I was torn between the title for this post that I ultimately chose and the alternate “Six of One, Half-Dozen of the Other.” You, the reader, can tell me if I made the right choice.
If you listen to the Democrats (minus Joe “Whistling in the Dark” Biden), today is the day of doom. The day that the Democrats will almost certainly lose control of both houses of Congress, ensuring utter destruction for at least the next two years until the country comes to its senses again, and votes them back into office.
If you listen to the Republicans, today is the day that we retake Congress from the hands of those who shoved Obamacare down our throats, waffled on immigration, and allowed the President to do pretty much whatever he wanted.
I submit to you that, Republican or Democrat, today will largely be the day that follows yesterday. That’s pretty much the whole significance of the thing. Why do I feel this way? To paraphrase my friend Steve Deace (because I can’t find the actual quote), “Before America tries a three party system, we should try a two party system first.” He was saying that there really isn’t much difference between the Republicans and the Democrats. They talk a big game, but most of them are only interested in two things:
1. Getting to Washington DC.
2. Staying there.
I’ve heard some Republicans rejoicing at the forecasted Republican takeover of Congress, which means, according to them, that we will finally secure the borders, stop illegal immigration, repeal Obamacare, end abortion on demand, etc, etc, etc. To these people, I have one question:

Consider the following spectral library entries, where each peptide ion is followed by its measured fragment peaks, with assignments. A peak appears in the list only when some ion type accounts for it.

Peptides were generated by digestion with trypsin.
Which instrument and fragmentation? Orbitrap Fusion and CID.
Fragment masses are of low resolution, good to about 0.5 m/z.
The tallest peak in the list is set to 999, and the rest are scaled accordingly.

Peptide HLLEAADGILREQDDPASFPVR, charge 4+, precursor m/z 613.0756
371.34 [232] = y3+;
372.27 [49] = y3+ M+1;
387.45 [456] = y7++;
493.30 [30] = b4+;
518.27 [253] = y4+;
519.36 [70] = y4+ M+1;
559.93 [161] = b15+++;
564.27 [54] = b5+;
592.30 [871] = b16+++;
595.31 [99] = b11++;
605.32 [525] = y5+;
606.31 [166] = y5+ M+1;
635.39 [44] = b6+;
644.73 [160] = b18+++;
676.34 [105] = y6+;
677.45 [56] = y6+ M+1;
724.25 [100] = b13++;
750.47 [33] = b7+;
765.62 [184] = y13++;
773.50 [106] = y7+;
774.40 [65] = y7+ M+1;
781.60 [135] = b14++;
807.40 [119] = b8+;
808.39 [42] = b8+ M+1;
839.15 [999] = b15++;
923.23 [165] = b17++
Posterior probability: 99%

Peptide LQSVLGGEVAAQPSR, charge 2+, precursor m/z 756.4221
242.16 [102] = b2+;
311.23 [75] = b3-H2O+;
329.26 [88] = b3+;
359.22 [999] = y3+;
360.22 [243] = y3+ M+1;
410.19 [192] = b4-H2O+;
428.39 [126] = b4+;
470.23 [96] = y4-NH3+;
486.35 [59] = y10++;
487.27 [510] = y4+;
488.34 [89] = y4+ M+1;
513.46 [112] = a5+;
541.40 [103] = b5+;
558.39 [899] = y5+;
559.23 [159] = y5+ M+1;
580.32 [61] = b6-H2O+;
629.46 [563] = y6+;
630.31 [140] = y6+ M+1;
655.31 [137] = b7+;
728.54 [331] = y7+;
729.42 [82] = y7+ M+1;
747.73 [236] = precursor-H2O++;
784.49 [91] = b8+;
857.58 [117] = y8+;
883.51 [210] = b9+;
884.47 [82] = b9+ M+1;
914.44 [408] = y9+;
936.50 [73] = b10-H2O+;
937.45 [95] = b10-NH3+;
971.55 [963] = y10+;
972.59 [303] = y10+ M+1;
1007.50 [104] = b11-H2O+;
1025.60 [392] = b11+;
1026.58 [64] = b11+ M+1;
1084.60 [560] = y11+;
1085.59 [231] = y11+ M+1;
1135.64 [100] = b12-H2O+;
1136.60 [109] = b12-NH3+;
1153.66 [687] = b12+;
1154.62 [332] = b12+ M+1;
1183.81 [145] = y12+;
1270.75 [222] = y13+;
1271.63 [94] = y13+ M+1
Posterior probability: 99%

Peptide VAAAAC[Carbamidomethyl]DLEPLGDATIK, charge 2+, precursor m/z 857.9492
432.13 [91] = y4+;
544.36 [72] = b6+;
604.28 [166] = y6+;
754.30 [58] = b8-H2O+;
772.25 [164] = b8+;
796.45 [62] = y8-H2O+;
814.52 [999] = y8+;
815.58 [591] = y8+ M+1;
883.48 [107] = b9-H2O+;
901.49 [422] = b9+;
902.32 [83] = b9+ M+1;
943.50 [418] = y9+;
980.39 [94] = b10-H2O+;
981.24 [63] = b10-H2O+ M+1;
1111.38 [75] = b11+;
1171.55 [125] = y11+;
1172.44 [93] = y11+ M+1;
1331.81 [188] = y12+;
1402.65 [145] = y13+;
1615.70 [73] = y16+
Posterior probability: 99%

Why didn’t the Republicans do those things before?
They controlled the White House for 8 years (2000-2008). They controlled the House of Representatives from 1994-2006. They controlled the Senate during those same years, except for two years in 2001-2002 when Jim Jeffords, RINO-NH, gave control of the Senate to the Democrats. What does that mean? It means that for FOUR YEARS the Republicans held both the Executive and Legislative branches, and for TEN years they held both houses. Did they solve the illegal immigration problem? No. Did they balance the budget? No. Did they decrease the federal debt? No. Did they end abortion on demand? No.
The Republicans have even controlled the House of Representatives for the past four years. DO you know how many bills the House has passed in the past four years to repeal Obamacare? 54 times (knowing these bills would die in the Democratically-controlled Senate, making them largely symbolic). Do you know who is in charge of what gets spent in this country? The House. Do you know who voted to fund Obamacare for the past four years? The House of Representatives. So they could have defunded Obamacare, but they didn’t. They tried, I’ll give them that, but when the Senate threatened government shutdown, the Republicans caved.
You see, when liberals defend their position, it’s called principled leadership. When conservatives defend their position, it’s called partisan bickering. The siren call of “bipartisanship” draws the Republicans onto the rocks every time.
So excuse me if I don’t get giddy when, tomorrow at this time the news agencies announce that this January Harry Reid will give up his gavel to Mitch “Bad Votes” McConnell.